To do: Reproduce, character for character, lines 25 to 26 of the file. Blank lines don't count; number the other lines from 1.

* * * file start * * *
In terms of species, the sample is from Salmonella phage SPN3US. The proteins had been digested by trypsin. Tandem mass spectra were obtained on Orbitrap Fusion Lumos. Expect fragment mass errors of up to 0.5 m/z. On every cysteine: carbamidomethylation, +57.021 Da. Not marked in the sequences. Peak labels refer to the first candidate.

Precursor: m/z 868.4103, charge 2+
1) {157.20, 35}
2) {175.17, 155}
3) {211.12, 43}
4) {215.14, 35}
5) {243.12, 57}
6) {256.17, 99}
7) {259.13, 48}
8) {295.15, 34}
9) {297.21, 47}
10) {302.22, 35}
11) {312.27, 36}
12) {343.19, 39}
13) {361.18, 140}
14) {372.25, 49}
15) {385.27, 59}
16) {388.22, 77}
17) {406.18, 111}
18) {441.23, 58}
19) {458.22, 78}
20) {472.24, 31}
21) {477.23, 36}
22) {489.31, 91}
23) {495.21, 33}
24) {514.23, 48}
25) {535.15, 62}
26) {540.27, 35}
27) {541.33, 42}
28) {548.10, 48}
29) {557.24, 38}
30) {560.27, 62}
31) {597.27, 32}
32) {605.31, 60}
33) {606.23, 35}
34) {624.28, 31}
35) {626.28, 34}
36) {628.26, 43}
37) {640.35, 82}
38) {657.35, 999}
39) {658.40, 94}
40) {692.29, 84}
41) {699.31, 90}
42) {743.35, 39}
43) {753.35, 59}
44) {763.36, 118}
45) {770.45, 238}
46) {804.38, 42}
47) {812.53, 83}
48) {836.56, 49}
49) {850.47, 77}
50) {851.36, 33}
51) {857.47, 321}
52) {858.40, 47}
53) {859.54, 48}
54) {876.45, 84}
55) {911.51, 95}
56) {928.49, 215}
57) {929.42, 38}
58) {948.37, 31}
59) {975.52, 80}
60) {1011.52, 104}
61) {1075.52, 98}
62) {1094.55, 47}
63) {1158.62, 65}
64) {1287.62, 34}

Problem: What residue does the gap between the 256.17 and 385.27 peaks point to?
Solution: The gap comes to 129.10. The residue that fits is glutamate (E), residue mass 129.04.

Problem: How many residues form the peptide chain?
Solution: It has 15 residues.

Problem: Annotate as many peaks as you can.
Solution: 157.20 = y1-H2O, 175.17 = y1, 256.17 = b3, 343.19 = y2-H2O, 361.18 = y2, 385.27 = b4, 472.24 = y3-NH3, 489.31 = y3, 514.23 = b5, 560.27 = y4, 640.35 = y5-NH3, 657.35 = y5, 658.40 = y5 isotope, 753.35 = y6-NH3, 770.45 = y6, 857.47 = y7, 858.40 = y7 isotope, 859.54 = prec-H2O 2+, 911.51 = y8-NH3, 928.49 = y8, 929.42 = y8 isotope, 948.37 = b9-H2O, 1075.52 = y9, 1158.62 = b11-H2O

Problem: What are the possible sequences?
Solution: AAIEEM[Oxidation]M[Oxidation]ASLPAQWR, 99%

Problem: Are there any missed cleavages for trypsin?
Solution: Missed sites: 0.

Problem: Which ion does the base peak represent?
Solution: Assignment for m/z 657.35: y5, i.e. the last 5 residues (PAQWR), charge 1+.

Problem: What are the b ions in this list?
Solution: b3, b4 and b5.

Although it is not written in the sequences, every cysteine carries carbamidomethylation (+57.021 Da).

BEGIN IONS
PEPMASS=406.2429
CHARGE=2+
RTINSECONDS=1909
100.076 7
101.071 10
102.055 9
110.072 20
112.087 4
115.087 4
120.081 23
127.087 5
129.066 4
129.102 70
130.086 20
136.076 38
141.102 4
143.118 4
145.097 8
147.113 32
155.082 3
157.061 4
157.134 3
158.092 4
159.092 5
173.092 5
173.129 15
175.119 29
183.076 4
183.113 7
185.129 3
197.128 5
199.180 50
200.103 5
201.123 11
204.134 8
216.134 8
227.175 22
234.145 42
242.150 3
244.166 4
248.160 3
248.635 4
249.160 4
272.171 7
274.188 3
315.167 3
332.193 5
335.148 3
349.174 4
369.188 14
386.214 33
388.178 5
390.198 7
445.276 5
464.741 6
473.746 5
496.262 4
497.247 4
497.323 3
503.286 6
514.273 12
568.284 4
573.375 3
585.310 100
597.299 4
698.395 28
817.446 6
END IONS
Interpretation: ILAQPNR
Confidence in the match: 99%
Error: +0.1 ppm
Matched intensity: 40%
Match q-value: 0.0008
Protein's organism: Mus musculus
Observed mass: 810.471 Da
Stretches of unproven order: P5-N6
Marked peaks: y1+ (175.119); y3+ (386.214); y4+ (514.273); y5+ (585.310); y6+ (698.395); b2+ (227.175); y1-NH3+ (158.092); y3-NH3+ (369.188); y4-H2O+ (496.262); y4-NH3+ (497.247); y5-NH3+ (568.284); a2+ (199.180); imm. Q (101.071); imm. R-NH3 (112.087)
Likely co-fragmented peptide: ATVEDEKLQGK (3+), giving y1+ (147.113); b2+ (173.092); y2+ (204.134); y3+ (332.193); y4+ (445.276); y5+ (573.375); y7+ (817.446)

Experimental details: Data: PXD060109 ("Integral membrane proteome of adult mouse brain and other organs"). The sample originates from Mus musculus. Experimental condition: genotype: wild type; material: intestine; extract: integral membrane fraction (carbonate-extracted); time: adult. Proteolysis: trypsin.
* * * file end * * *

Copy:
23) {495.21, 33}
24) {514.23, 48}